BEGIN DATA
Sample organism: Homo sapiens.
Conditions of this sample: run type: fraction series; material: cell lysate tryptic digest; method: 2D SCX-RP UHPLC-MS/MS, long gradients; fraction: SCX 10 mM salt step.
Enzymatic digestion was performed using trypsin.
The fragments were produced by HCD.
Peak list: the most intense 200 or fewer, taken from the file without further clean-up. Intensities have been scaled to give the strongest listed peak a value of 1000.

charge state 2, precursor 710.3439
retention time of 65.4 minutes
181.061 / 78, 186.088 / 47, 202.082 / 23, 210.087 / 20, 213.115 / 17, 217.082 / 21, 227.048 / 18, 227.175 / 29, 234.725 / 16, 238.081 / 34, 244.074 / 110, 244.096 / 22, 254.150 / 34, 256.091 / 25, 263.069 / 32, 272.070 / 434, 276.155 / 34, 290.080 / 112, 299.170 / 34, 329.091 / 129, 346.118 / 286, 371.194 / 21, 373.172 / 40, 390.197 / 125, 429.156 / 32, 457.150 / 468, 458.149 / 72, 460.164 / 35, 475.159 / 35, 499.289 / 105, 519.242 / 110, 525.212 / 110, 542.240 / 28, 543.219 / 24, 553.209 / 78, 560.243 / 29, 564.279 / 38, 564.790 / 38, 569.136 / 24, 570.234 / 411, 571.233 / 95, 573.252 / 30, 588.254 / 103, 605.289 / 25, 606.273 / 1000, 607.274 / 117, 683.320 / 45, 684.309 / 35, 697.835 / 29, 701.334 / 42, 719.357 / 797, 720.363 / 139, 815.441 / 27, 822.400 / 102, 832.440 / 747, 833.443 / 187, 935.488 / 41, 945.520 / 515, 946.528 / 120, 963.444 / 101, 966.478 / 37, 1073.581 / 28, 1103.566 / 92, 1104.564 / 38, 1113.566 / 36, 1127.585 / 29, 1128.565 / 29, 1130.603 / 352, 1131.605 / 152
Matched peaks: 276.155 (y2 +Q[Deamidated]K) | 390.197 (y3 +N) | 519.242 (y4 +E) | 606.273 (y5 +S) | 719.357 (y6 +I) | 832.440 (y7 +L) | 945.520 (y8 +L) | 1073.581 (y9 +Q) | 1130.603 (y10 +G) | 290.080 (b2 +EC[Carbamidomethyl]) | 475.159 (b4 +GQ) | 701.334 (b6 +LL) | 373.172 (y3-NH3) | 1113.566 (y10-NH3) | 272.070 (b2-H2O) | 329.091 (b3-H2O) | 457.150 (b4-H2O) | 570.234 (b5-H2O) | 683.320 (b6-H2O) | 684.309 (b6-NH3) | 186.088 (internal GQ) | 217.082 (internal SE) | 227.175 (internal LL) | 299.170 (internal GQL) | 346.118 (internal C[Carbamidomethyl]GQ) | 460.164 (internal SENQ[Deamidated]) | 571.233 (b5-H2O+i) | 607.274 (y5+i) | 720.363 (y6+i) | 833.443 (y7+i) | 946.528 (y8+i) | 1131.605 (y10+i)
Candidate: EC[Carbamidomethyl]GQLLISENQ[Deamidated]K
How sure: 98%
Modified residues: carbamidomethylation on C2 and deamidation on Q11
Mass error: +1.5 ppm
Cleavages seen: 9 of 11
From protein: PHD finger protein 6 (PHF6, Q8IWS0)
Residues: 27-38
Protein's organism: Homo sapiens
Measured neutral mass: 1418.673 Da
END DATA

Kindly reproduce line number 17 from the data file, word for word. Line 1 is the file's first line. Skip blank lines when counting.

Protein's organism: Homo sapiens